Rapid Access Expansion 2015 programme (RAcE 2015)

In 2012, the Government of Canada awarded a grant to the WHO Global Malaria Programme to support the scale-up of integrated community case management of childhood diseases (iCCM) in sub-Saharan Africa, using malaria as an entry point. Through the Rapid Access Expansion Programme (RAcE 2015), WHO has awarded funding of up to US$ 3 million annually to nongovernmental organizations who submitted successful proposals. The programme is now being rolled out in 5 malaria-endemic countries: the Democratic Republic of the Congo, Malawi, Mozambique, Niger and Nigeria.

Programme objectives

The programme’s first objective is to contribute to the reduction of child mortality due to malaria, pneumonia and diarrhoea by increasing access to diagnostic, treatment and referral services for these diseases, and thereby accelerate progress toward the health-related Millennium Development Goals by 2015 and beyond. The activities also directly contribute to the implementation of the UN Secretary General’s Every Woman Every Child initiative.

The programme’s second objective is to generate evidence to inform WHO policy recommendations and programmatic guidance on iCCM. Lessons learned will be reviewed at annual WHO regional meetings to share experiences and identify best practices for the scale-up of iCCM programmes across sub-Saharan Africa. The project will also serve as a foundation for a comprehensive policy review on case management in the 5 target countries, and a review of WHO’s policy guidance on iCCM.

RAcE provides lifesaving services to more than half a million children in 5 countries

Since the start of the project, the RAcE 2015 programme has supported 4086 community health workers and trained 3752 new health workers across all implementation sites. A total of 648 126 cases of malaria, 403 213 cases of pneumonia, and 255 473 cases of diarrhoea have been treated. The total population accessing the services has gradually increased to 657 249 children aged 2 to 59 months.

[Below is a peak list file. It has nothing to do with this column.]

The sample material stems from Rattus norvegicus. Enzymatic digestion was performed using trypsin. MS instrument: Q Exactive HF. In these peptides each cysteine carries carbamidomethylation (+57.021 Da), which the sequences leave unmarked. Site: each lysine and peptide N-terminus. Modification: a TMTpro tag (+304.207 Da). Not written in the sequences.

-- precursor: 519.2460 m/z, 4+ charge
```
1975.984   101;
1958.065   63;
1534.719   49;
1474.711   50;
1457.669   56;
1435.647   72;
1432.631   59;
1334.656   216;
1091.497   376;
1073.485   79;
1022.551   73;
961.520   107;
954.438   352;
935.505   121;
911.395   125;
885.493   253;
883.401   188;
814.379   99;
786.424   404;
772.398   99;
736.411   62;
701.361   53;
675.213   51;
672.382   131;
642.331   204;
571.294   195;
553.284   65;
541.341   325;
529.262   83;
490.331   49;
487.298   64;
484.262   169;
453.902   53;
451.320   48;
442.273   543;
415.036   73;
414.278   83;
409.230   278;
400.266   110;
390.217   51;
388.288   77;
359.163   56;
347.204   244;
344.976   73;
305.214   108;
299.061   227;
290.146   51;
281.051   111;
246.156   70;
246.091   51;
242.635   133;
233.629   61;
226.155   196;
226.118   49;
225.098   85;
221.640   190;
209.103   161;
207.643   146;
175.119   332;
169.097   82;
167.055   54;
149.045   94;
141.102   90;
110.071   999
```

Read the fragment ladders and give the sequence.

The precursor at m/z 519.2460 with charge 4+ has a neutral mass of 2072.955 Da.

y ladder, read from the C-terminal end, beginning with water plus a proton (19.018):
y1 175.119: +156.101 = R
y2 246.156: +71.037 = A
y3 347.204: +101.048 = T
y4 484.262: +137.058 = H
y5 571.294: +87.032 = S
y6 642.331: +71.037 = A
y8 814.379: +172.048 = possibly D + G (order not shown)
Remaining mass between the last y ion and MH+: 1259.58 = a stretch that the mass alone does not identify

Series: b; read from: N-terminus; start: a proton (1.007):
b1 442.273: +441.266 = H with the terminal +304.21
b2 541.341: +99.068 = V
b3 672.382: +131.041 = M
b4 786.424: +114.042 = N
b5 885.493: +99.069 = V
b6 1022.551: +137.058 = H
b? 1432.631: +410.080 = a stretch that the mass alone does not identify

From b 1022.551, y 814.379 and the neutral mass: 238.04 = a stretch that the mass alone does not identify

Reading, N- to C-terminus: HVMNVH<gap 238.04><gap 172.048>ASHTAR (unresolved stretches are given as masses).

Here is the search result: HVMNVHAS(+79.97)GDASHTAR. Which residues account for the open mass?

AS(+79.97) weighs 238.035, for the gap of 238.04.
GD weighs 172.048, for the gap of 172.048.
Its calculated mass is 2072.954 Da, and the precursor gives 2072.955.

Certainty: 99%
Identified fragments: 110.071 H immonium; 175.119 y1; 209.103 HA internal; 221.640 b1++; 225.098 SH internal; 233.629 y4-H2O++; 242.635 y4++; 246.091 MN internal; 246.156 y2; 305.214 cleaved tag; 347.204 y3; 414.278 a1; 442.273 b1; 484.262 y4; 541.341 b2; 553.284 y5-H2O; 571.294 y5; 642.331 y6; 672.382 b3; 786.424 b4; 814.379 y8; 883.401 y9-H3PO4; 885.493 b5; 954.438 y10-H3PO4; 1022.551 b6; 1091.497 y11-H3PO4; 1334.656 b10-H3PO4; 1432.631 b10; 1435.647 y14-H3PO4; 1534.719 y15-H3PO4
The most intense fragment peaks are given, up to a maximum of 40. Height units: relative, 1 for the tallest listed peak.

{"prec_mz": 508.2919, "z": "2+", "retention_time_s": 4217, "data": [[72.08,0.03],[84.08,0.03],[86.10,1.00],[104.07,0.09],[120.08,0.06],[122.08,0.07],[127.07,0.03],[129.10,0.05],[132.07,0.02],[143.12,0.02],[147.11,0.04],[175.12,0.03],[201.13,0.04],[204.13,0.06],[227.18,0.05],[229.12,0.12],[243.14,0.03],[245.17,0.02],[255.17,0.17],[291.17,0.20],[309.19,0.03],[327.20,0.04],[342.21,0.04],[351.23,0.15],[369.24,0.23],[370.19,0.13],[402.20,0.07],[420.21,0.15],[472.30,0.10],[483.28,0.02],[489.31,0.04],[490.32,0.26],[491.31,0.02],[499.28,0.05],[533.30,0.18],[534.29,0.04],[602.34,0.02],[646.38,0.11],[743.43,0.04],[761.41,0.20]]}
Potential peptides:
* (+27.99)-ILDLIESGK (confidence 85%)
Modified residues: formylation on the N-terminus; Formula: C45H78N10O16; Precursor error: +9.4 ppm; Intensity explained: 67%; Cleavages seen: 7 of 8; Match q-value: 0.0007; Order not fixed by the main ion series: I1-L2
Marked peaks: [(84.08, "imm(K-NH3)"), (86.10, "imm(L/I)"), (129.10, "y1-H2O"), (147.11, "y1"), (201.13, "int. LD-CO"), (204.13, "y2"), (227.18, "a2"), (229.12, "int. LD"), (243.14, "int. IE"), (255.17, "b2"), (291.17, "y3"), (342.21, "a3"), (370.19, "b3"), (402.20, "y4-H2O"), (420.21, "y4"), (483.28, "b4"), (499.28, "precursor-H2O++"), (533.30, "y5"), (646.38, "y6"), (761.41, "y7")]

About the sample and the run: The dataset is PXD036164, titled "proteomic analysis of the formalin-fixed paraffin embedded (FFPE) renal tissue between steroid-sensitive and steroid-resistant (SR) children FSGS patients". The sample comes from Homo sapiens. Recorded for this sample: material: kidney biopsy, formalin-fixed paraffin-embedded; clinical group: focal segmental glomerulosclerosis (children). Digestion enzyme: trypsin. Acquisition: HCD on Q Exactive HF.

By 2017, a total of approximately 8900 community health workers will be supported and trained in iCCM, and approximately 1.4 million children in the 5 countries will have access to these services. Between 4200 and 6200 lives will be saved per year once the project is fully implemented.

Governance and project oversight

The RAcE programme is governed by an international steering group, which provides general oversight and advice to the WHO Global Malaria Programme regarding the development and implementation of RAcE 2015, to help improve the relevance, impact and sustainability of the programme. A project review panel has been appointed to review applications for grants received from nongovernmental organizations and to make recommendations to WHO on which grant applications to accept and which ones to reject, with brief justifications.

For further information, please contact:

Mr. Gunther Baugh
Project Manager
WHO Global Malaria Programme
Tel: +41 22 791 1226

Last updated: 5 August 2015

Implementing the RAcE project

In September 2013, GMP and the WHO Regional Office for Africa held a joint meeting to review progress on the implementation of the RAcE 2015 project. The presentations given during this meeting contain a wealth of information about iCCM, and the burden of malaria, pneumonia and diarrhoea in the five selected countries.